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    There are some cases—and perhaps we are in that case now—where there was enough done that someone had to step in from the outside and secure the rules. We need to get away from that in the organization, as defining every single thing that is done out there, and make it a responsibility that comes from—almost from within the people who are doing the work. You need to do it. We can't take any shortcuts in it. I don't want to apologize for it from that standpoint. What we want to do is set the standards and hold people accountable to the standards that are there.

    Mr. THORNBERRY. Thank you. Mrs. Tauscher.

    Mrs. TAUSCHER. Thank you, Mr. Chairman. Well, General Gordon, I was very heartened to hear your comments and I am very impressed, too, about your commitment to the people working at the labs and throughout the complex. I believe I think, as most people do, that they are hardworking, excellent scientists, patriotic Americans. I think that they are demoralized beyond belief. And I think that one of your earliest opportunities to help right things in this new Administration is to work with all of us to try to do what we can to make sure that first and foremost the people who are part of the NNSA, those people who on March 1st got new badges and became employees, one to whatever number they are, that they understand that they are not being abandoned or scapegoated.

    In California, at the two labs in my district, Livermore and Sandia, we have a disproportional number of Asian Americans. It is a wonderful part of the diverse culture in California and it is, I think, some of the best parts of California that we have such diversity. But I speak to many of my constituents and they are very concerned about the sense that Asian Americans are targeted or scapegoated as potentially coming to work at the labs because they can spy.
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    So I want you to know that this is an issue for us in California, and I think throughout the country, and it is certainly something that I think has a deleterious effect on our ability to recruit and retain. That is really what I want to talk to you about, this issue of recruiting and retaining in a virtual unemployment for people who have these kinds of advanced degrees in physics and science and math and engineering. What can we do in the short and medium term to make sure we are finally able to recruit and retain the best-quality minds in this country, and that as we look at the aging not only of the complex and the deferred maintenance, but as we look at the aging of the scientists at the complex, we will over the next five or six years lose most of the people who have designed weapons and who have seen tests. And there is not a lot we can do about the actuarial tables—I am trying to stop them myself—but there is an issue here of tremendous brain drain in the sense that we are not going to be able to replace people with like skills and like experience.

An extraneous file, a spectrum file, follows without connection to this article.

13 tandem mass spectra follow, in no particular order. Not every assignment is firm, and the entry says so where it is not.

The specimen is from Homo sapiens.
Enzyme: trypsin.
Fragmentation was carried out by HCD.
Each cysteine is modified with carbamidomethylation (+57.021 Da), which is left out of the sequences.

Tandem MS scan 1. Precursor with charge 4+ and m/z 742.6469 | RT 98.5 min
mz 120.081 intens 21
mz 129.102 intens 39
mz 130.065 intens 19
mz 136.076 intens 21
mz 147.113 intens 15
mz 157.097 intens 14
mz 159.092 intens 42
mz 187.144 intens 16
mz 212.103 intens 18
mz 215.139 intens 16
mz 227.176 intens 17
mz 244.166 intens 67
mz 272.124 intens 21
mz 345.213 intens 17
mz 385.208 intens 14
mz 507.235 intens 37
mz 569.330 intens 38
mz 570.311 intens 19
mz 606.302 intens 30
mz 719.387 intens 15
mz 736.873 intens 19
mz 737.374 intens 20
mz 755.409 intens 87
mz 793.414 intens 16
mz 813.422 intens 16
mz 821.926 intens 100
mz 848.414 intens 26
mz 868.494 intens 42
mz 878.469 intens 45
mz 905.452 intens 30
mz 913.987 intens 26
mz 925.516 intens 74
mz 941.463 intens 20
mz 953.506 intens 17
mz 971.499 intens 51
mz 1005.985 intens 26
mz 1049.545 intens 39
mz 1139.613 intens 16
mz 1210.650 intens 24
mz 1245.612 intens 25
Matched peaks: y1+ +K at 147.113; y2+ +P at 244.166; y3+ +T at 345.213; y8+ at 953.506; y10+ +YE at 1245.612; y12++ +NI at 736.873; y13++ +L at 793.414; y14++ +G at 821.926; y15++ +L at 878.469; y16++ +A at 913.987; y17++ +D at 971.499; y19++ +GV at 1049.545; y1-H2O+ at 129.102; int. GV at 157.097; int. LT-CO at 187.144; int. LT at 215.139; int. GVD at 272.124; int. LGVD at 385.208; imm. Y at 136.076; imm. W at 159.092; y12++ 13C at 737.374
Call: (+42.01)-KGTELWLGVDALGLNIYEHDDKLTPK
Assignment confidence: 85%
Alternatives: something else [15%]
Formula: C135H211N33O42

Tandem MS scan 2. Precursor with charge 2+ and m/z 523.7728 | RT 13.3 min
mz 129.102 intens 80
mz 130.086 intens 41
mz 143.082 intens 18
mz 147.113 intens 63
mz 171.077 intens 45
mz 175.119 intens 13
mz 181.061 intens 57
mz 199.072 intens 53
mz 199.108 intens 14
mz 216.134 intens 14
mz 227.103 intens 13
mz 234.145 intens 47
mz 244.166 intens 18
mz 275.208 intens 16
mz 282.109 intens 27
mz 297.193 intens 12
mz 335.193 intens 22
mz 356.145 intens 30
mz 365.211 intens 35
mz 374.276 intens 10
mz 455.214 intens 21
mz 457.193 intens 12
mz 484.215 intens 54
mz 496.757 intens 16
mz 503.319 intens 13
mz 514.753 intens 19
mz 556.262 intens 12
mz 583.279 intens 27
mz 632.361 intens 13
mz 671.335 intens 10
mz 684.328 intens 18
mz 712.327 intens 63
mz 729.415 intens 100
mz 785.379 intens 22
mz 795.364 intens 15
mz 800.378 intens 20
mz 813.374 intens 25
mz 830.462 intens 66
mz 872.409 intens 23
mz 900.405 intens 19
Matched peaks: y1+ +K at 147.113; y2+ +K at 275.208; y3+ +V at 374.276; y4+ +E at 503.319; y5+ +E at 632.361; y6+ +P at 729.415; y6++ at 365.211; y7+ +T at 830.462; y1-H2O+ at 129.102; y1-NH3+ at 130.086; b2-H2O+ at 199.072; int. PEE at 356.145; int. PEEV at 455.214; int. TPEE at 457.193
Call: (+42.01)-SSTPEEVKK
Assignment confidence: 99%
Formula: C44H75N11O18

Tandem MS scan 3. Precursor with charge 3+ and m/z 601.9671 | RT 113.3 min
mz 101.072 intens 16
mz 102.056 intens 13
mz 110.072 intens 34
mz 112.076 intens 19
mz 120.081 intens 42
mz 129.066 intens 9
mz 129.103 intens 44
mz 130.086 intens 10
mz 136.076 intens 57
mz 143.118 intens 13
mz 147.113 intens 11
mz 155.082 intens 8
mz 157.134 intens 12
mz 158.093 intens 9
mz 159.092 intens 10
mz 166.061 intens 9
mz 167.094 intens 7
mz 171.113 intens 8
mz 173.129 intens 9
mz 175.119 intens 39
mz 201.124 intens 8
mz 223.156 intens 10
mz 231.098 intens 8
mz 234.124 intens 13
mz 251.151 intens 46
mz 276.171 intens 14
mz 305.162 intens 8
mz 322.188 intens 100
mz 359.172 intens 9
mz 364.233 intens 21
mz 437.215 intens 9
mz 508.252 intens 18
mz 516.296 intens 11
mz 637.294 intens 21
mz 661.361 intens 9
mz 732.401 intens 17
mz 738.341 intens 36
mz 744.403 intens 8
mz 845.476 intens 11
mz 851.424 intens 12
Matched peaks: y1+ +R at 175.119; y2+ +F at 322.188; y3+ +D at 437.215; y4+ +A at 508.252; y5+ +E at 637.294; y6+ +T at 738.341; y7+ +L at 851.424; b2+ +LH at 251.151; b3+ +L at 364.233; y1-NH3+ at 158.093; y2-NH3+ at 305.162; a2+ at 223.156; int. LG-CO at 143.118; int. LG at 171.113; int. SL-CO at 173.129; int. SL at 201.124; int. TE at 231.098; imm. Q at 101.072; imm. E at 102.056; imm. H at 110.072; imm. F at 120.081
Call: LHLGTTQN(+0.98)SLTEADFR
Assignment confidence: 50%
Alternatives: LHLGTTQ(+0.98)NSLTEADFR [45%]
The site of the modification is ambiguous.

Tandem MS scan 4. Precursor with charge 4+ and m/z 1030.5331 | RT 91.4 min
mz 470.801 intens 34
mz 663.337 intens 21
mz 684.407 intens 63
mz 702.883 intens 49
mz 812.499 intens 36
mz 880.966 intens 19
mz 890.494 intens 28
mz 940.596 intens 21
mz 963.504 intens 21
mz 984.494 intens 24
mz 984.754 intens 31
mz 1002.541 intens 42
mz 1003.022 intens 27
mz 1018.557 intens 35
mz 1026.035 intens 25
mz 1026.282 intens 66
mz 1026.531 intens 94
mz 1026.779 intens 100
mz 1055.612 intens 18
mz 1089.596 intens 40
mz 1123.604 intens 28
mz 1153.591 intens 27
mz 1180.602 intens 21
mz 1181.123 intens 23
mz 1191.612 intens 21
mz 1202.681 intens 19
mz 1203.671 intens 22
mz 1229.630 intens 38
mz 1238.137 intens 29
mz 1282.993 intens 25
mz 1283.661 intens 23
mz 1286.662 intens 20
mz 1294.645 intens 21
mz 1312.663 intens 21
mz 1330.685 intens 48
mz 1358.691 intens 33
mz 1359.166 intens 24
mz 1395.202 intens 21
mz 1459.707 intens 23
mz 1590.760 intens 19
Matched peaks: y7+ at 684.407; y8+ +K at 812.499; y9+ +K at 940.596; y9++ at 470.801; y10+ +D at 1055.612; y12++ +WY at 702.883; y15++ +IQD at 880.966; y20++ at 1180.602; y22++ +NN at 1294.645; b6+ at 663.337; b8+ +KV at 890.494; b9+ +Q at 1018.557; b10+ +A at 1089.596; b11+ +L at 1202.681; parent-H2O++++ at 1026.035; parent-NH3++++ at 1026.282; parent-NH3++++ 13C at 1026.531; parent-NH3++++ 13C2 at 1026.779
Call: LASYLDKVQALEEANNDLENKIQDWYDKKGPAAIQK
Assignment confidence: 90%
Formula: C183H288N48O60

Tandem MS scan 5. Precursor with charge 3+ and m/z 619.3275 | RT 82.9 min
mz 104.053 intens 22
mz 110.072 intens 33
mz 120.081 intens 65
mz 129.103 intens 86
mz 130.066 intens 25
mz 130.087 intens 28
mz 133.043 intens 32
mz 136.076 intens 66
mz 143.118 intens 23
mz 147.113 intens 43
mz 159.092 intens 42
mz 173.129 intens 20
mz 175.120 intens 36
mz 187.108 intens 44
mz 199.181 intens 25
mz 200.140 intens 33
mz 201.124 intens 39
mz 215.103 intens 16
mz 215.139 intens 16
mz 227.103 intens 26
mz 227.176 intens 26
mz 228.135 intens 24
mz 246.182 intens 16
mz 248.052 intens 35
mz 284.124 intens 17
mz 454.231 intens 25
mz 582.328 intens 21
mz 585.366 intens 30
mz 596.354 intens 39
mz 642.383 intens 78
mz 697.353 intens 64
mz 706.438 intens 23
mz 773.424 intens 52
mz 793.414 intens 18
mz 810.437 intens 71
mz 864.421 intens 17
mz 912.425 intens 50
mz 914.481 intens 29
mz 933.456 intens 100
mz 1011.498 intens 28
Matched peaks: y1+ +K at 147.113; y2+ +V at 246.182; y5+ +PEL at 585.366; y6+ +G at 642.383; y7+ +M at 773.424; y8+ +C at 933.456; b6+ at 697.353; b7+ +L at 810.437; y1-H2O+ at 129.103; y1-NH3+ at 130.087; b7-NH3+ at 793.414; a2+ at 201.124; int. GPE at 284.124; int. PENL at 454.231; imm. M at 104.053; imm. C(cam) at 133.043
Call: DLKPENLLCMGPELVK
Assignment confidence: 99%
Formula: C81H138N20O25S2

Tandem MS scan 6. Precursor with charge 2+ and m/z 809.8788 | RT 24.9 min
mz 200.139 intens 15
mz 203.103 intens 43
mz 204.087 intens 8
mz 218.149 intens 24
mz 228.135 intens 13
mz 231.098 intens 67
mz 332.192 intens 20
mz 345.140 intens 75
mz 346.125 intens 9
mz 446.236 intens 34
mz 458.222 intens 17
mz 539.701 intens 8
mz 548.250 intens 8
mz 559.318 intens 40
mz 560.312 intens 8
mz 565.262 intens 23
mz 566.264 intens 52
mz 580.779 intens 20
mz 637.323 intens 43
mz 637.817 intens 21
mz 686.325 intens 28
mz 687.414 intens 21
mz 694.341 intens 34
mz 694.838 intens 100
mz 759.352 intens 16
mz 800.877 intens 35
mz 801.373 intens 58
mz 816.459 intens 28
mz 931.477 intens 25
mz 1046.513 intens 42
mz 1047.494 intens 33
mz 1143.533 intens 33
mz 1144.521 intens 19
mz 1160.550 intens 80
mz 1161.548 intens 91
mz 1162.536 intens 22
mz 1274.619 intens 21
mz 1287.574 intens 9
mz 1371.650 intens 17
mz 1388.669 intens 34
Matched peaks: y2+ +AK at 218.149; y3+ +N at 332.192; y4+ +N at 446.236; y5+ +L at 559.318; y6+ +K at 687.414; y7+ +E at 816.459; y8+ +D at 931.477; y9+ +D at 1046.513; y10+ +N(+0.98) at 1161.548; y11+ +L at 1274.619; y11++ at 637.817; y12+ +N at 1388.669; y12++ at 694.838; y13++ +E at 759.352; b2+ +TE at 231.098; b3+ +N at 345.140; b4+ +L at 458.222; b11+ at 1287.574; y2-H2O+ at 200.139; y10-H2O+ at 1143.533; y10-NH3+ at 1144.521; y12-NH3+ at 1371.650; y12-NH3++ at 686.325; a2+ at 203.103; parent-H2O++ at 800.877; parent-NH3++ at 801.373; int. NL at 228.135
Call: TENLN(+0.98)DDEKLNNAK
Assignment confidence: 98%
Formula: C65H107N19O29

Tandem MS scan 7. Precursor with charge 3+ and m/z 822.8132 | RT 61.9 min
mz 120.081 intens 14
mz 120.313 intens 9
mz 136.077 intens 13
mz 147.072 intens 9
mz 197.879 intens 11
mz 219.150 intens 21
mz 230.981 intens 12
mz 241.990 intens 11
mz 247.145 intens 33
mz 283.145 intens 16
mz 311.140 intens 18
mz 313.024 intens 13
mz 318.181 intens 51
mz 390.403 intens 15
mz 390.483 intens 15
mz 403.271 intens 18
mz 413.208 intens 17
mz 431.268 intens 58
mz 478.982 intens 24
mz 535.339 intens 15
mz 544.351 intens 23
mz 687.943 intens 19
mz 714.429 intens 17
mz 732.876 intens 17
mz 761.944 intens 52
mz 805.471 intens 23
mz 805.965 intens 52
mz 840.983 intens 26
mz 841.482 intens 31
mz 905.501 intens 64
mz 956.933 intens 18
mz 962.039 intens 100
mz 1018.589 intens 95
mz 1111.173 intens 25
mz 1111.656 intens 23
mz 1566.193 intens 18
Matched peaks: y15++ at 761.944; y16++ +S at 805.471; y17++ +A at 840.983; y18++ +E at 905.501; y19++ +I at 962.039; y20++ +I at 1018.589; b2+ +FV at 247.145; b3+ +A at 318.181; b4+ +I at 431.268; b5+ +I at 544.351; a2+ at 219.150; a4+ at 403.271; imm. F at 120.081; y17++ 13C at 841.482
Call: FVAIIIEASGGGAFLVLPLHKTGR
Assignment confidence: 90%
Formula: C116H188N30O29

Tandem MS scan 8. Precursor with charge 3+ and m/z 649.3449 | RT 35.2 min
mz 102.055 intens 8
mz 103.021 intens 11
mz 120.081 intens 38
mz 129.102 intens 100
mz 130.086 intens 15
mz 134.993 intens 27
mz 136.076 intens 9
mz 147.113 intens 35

So I would like to hear what your initial comments are. And what I would like to encourage the Chairman to do is to try to set a time in September perhaps, when we are still in session, to have you come back and give us not an interim report—because you won't be anywhere near the midterm—but some kind of impressions when you come back of what you have seen and what your impressions are.

    General GORDON. Let me do the last part first and say if the Chairman wants to do that, I would be delighted. Maybe the sort of schedule—after I have had a chance to get to all the fundamental places, we will then have at least a number of the folks in the NNSA up and running and we will be able to put some mass behind our work.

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    What I will do on the first part, Mrs. Tauscher, is agree with you that this is a significant problem, both from the issue of Asian Americans and other ethnic groups, that we cannot allow that to get in the way of our business. It is self-defeating. For all the moral and other reasons, frankly, it is self-defeating. If we can't attract the best minds of the best Americans to this business, whatever their ethnic background, we are in the wrong business.

    I don't think I have the answer yet, and maybe never will, exactly on how to go about the recruiting and the retention in the best way. But it has to resolve around such simple ideas as pride in what they are doing in terms of finding the people who do want to contribute to national security.

    You know, in my last business at the CIA, people said, why would anybody want to go work for the CIA? We have people standing in line to go to work for the CIA, because not everybody—but even when you go out to a place like Sun or Microsystems or other organizations like that, you find some of those folks want to come and do this because it is interesting, because it is different, because it is creative, and because it is contributing in some way to this country.